Monday, February 28, 2022

TBR: Share the Wealth by Maureen Thorson

TBR [to be read] is a semi-regular, invitation-only interview series with authors of newly released/forthcoming, interesting books who will tell us about their new work as well as offer tips on writing, stories about the publishing biz, and from time to time, a recipe.


We don’t expect an elevator pitch from a poet, but can you tell us about your work in 2-3 sentences?


Share the Wealth is a funny-dark exploration of the interplay of luck and abundance. Life is constantly throwing us curveballs – sometimes delightful ones, and sometimes totally crappy ones. These poems try to find the beauty in the world’s both uncertainty and its too-muchness.


What boundaries did you break in the writing of this book? Where does that sort of courage come from?


Before writing this book, most of my work was in series. My first two books were of poems all drafted around a single idea or theme, and with specific formal restraints. When I started writing the poems that became Share the Wealth, I focused on trying to recover my ability to write poems that would stand up on their own. Ironically, I think that writing a book-length poem or series is for many people far more unusual or intimidating a project than trying to organize singly-written poems into a coherent manuscript. For me, it was the opposite. And of course, when I actually did start organizing all of my “one-and-done” poems into a book, I found that many of them did touch on similar ideas or themes even if I wasn’t consciously aware of the connections when each poem was written.     


Tell us a bit about the highs and lows of your book’s road to publication.


Share the Wealth went through what I think is probably a very familiar road to publication, at least for books of poems: seemingly endless submissions to contests and open readings! And all the while, revisions. I took poems out, I put others in, I rejiggered the ordering, I line-edited the individual poems.


The lows of the contest/open-reading process are well-known. With many presses and contests charging submission fees, it can feel like you are spending a lot of money without knowing if your manuscript is being taken at all seriously. Some contests don’t even notify submitters of the eventual results. When you’ve been submitting a manuscript for a long time without getting any traction, it’s easy to get discouraged.


But when a manuscript does get picked up by a press, oh, what a feeling! I actually had to sort of sit with Veliz Books’ acceptance of Share the Wealth for a few days before responding. I kept reopening my inbox, sure that the acceptance email would have disappeared in a puff of internet smoke.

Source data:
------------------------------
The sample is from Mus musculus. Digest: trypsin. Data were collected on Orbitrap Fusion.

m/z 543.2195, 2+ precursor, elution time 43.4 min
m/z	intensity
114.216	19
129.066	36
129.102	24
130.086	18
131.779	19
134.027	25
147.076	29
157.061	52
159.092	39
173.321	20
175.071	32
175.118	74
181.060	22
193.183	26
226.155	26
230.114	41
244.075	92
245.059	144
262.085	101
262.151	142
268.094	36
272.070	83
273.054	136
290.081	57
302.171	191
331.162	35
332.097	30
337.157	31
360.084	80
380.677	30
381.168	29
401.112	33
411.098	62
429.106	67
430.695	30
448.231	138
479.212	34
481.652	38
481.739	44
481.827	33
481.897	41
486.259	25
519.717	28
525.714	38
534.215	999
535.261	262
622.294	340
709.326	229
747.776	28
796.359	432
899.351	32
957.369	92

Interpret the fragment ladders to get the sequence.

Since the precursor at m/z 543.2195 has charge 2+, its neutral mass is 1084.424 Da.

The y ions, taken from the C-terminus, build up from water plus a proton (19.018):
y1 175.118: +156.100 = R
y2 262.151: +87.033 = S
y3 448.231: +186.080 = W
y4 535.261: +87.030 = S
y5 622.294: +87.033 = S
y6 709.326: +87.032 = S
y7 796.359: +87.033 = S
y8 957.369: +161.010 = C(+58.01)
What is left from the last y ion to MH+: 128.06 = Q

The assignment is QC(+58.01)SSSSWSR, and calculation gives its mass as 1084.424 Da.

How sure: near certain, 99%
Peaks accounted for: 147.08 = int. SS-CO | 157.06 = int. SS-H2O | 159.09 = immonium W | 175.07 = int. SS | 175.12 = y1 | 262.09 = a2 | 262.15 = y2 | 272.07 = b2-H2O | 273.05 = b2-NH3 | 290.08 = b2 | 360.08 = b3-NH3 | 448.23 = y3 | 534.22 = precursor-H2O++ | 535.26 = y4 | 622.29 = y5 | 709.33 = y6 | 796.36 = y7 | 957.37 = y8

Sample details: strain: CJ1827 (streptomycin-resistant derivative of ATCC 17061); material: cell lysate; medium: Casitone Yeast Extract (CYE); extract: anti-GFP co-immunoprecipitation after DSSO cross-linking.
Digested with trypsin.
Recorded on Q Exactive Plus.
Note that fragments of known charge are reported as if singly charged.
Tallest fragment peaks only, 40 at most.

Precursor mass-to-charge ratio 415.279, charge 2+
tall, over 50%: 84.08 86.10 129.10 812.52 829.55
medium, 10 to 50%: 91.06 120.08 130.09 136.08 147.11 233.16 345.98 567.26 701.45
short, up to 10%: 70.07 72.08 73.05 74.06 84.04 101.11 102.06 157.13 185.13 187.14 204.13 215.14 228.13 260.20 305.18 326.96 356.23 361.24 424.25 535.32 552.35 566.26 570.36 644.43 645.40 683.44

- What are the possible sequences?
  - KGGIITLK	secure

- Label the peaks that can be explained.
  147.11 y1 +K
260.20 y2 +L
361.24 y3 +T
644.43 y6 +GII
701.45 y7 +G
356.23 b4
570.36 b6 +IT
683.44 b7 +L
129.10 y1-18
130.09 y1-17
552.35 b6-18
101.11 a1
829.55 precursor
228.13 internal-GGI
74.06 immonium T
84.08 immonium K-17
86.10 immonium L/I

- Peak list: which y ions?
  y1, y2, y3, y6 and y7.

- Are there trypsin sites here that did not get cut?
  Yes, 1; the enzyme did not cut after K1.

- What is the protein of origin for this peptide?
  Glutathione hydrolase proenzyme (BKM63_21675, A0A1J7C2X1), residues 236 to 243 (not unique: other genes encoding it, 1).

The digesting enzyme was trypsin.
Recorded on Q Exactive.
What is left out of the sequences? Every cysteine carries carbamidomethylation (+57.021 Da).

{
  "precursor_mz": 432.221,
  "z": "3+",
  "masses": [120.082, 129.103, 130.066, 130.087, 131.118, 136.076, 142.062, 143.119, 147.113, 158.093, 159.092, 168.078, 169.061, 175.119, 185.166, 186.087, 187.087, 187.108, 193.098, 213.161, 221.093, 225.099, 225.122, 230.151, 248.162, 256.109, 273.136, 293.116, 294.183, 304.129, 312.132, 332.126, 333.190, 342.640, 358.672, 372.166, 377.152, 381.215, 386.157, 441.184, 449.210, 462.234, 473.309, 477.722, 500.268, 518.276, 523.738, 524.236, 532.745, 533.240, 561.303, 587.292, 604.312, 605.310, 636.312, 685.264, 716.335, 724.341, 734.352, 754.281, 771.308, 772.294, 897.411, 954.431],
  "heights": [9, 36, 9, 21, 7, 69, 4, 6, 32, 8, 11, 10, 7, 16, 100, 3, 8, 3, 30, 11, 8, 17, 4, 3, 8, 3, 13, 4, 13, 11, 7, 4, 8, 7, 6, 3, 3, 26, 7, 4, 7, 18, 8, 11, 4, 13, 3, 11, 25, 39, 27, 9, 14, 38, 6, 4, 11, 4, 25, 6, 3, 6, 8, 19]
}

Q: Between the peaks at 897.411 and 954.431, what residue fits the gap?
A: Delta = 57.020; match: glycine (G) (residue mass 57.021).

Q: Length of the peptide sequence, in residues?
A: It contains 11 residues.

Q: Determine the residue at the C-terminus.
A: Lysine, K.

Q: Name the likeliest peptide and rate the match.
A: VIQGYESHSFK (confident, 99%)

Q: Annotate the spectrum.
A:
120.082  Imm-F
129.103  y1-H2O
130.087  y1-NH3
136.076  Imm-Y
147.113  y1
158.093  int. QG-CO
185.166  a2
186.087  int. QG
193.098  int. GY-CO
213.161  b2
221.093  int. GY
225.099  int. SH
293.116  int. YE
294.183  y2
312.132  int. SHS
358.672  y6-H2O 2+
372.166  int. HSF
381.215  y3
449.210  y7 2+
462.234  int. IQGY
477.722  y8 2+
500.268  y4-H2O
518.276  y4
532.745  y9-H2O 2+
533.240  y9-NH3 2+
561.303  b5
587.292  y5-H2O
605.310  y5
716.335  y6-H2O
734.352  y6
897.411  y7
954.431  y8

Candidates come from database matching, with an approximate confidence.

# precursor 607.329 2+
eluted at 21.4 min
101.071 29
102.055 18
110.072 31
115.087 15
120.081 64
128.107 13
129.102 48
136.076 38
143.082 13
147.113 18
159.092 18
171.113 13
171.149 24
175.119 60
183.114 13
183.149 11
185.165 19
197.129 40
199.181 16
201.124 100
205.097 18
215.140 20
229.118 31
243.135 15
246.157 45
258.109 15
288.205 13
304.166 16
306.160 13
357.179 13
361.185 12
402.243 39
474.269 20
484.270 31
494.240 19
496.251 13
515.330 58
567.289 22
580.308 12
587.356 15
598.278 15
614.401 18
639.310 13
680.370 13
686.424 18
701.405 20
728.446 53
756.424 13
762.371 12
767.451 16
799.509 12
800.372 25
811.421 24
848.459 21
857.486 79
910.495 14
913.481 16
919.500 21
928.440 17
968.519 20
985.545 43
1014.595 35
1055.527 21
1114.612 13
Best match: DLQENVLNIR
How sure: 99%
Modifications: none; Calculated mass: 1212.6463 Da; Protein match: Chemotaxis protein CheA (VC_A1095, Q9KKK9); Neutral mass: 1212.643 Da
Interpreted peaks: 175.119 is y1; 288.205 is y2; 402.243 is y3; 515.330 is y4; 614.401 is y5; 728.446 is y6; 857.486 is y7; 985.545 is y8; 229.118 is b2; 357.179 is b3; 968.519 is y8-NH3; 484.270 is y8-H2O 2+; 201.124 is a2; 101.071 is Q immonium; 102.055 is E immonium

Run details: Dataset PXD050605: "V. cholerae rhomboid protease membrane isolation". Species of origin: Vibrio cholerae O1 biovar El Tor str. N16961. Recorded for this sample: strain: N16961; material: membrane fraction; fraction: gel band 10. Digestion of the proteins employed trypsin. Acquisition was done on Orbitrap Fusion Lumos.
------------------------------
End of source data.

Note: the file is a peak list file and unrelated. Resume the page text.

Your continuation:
What’s your favorite piece of writing advice?


I’m a big fan of trying to write every day. Not that I take my own advice – not all the year-long anyway. But several times annually, I set myself month-long challenges where I draft a poem every day. I typically spend the first seven days or so writing a lot of very obvious poems, after which I run out of “normal” ideas and the very weird and interesting stuff starts coming out.  


My favorite writing advice is “write until something surprises you.” What surprised you in the writing of this book?


The inspirational value of snow. I started writing the poems that became Share the Wealth after moving to Maine. Before that, I’d lived almost my whole life south of the Mason-Dixon line, in areas where any snow that does fall melts quickly. Here, not only does it snow a lot, it keeps piling up until spring. But the landscape doesn’t feel bare, somehow. Winter in Maine is at least as lush as summer, in a funhouse mirror kind of way.


How do you approach revision?


I approach revision . . . slowly. My first draft of a poem is often 90% of the way there, and then I spend 90% of the total time working on the other 10%. Often, the part that is trickiest for me is the ending, and especially trying to resist an ending that is too pat and tied-up. There are at least two poems in the book for which I only was able to find the final lines two or three years after drafting the rest of the poem – which remained unchanged.


I also revise in small doses at a time. I rarely sit down and try to do a wholesale re-write of a poem. It’s more like having a jigsaw puzzle where you try to slot in one of the loose pieces every time you walk by, rather than sitting down and doing the whole puzzle at once.


Inquiring foodies and hungry book clubs want to know: Any food/s associated with your book? (Any recipes I might share?)


There’s a lot of food in the book, particularly fruit. While there’s a pear on the cover, I cook more often with apples. So, here’s a recipe for one of the easiest and best apple cakes I know:







READ A POEM, “Beautiful Now”:




DC-area author Leslie Pietrzyk explores the creative process and all things literary.